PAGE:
How to stop Windows 10 automatically rebooting after updates


Windows 10, like previous versions of Microsoft’s operating system, often needs to reboot to action an update, and will occasionally do so at the least appropriate moment -- as this pro-gamer can testify.

While Windows 10 updates are mandatory, you can control (to a degree) when they install, and more importantly if and when Windows 10 restarts afterwards.

SEE ALSO: Microsoft finally lets users pause updates in Windows 10

The first thing to do is to make sure Active Hours are set -- this will stop Windows 10 rebooting at a time when you are likely to be using your computer.

To set this up, go to Start > Settings > Update & Security > Windows Update.

Click on Change active hours, and set the time when you start using your PC, and the time when you finish.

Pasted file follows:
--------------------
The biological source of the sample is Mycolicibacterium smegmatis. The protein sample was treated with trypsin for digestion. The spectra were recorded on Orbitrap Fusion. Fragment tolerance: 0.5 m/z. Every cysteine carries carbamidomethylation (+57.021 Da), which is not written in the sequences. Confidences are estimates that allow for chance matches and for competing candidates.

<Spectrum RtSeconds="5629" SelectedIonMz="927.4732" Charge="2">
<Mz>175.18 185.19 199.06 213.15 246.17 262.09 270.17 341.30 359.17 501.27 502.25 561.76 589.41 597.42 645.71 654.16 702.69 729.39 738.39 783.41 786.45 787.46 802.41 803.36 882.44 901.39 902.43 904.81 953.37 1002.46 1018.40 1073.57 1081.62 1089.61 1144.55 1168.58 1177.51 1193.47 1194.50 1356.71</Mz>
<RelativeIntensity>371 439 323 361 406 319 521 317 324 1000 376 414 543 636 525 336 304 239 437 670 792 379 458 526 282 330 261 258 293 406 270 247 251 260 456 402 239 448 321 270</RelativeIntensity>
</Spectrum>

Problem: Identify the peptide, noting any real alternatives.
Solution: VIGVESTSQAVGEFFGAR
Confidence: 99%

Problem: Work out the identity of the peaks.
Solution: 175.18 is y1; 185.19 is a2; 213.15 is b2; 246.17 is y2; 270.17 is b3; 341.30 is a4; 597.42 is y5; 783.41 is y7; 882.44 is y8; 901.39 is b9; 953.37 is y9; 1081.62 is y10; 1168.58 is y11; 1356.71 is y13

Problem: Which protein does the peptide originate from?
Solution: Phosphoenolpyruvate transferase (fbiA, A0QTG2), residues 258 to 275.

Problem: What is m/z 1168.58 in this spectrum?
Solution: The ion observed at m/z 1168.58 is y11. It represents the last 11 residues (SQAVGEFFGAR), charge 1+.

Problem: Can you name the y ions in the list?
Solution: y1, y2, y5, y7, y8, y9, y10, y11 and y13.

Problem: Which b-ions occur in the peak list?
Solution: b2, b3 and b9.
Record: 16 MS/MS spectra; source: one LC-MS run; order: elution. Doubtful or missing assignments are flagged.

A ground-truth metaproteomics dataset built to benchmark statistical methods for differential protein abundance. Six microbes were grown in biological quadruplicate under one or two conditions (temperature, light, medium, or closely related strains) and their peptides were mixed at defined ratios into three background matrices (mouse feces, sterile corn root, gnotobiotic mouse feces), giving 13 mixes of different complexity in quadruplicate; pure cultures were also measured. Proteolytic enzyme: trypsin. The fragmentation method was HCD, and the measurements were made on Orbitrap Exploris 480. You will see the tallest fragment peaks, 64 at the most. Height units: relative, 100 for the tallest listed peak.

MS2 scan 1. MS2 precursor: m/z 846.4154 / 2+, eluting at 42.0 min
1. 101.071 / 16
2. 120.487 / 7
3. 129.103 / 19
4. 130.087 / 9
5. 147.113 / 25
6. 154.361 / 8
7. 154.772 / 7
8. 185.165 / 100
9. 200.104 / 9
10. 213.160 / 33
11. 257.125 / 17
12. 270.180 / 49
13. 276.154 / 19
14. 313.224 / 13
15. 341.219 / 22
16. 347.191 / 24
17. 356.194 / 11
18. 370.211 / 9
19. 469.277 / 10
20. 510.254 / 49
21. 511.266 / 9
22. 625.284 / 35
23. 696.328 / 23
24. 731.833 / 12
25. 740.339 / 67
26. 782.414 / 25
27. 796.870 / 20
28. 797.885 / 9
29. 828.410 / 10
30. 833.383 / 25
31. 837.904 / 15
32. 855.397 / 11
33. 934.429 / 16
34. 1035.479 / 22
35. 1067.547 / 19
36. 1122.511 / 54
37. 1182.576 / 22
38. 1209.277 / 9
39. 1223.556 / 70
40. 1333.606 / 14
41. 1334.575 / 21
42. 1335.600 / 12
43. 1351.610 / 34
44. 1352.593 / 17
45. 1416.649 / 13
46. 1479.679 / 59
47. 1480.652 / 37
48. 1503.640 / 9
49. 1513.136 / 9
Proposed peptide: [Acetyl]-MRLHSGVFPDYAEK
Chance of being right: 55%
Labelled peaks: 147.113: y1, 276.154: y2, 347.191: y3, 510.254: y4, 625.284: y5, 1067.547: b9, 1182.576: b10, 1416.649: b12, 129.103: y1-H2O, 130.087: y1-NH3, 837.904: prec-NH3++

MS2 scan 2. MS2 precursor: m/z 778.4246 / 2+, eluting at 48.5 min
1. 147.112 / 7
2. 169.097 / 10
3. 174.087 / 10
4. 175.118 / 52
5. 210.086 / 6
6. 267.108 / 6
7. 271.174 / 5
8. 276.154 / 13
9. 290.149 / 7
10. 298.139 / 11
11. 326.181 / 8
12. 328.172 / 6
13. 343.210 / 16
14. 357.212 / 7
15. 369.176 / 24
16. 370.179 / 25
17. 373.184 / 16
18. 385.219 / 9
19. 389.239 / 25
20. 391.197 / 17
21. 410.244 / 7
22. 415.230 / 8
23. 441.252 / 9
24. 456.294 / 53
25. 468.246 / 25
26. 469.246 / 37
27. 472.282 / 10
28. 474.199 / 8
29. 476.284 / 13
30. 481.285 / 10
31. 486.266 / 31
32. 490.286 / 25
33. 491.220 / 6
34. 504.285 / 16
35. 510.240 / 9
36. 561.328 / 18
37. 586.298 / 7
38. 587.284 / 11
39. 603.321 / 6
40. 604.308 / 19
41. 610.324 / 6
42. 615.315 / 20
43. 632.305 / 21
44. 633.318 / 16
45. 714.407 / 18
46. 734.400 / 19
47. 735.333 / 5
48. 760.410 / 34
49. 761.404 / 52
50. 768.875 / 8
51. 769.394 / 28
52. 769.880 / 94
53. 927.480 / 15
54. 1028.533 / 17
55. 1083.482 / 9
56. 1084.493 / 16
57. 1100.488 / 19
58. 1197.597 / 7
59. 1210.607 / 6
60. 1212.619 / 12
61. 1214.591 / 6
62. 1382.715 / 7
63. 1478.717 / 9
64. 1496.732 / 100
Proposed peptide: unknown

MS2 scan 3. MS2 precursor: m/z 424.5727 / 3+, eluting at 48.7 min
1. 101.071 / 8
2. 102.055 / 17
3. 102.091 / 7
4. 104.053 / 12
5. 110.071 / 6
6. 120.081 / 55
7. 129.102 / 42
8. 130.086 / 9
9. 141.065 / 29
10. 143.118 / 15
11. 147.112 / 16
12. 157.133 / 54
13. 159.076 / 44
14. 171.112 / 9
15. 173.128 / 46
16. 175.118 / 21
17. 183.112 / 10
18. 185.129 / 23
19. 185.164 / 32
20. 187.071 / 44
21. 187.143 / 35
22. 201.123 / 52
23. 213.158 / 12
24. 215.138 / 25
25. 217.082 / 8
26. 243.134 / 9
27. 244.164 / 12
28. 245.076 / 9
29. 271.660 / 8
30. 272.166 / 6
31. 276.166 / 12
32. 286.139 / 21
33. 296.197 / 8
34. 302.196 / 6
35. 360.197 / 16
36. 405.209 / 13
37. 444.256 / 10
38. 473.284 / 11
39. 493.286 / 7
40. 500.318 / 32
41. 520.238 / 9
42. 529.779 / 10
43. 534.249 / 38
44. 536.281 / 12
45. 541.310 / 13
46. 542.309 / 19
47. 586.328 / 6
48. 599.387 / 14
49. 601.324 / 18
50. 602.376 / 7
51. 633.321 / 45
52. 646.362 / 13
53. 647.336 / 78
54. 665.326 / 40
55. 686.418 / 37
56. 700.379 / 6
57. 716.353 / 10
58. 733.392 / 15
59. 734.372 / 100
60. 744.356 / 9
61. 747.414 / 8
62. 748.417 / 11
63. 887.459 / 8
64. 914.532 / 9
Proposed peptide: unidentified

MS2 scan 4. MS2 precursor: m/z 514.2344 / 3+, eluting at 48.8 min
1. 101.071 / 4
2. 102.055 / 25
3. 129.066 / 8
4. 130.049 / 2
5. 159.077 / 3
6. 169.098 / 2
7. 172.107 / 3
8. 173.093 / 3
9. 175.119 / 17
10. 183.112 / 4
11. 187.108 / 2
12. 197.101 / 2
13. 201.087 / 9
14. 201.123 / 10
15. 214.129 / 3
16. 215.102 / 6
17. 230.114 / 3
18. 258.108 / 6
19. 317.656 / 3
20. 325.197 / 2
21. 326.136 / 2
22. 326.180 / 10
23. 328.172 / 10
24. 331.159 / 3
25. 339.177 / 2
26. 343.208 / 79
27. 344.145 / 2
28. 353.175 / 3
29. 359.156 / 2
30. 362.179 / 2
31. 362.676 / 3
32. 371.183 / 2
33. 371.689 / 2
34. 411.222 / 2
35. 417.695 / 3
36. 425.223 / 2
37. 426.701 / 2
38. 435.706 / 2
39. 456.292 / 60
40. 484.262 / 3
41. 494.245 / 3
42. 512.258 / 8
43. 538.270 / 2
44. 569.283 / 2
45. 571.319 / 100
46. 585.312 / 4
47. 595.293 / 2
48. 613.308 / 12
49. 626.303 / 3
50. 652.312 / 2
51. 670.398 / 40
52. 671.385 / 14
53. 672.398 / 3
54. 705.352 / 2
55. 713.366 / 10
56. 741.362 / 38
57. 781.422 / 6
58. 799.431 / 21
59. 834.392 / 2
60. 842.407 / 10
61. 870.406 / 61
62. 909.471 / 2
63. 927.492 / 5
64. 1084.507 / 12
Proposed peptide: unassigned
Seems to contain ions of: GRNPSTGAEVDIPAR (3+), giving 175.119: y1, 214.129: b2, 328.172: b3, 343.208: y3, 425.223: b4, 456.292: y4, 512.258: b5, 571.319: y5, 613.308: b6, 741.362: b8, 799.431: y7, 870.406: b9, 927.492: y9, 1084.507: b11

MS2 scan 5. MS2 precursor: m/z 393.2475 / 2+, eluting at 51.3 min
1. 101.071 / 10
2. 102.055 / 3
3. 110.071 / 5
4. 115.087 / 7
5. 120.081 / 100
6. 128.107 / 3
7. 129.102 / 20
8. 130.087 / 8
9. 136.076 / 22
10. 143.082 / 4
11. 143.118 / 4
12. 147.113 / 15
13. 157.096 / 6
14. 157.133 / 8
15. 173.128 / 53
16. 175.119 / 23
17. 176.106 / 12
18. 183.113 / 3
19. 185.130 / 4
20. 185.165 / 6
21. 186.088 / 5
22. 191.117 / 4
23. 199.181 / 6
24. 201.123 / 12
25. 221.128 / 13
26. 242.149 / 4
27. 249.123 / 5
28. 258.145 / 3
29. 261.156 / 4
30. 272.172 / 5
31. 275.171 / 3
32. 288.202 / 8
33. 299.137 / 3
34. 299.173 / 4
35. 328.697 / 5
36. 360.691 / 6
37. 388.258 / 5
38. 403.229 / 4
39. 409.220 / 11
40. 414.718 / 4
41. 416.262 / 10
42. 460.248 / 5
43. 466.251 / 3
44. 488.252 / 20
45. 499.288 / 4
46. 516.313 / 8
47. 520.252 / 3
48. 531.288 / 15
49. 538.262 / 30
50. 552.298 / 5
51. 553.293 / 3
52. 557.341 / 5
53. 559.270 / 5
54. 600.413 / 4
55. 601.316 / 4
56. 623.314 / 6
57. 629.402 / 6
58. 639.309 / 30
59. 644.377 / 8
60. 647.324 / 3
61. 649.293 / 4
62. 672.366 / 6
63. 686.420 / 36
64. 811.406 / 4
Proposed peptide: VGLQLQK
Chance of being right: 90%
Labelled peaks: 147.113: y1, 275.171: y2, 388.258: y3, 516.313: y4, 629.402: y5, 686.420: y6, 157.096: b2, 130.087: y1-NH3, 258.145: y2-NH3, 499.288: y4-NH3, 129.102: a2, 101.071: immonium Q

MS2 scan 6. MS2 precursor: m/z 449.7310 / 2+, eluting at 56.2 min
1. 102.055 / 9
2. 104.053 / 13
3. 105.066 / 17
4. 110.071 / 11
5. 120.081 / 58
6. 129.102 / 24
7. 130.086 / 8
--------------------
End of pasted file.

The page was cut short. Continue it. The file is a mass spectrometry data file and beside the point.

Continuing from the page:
The maximum duration allowed is 12 hours. Click Save.

Active hours

If you’re a Windows Insider, the maximum duration has been increased to 18 hours, and there’s also a new Restart options screen which lets you choose when the OS should finish updates and reboot. You can also request additional notifications before Windows restarts, giving you more time to save your work.

Another way for non-Insiders to control when Windows 10 restarts following an update is through the Control Panel.

Right-click the Start button and select Control Panel. Click System and Security, and then select Schedule tasks under Administrative Tools. Expand Task Scheduler Library on the left, and go to Microsoft > Windows > UpdateOrchestrator.

Select Reboot in the middle pane, and then click Disable under Selected Item.

Hopefully that will stop Windows 10 from rebooting automatically, although the OS will probably re-enable the task at some point.

Task Scheduler

If it does, open File Explorer and navigate to C:\Windows\System32\Tasks\Microsoft\Windows\UpdateOrchestrator. Select Reboot, press F2 and call it Reboot.bak. Right-click in the window and go to New > Folder. Select it, press F2 and call it Reboot.

Should you change your mind later on, you can delete the new folder and rename Reboot.bak to Reboot.

Photo credit: Sergey Dubrov / Shutterstock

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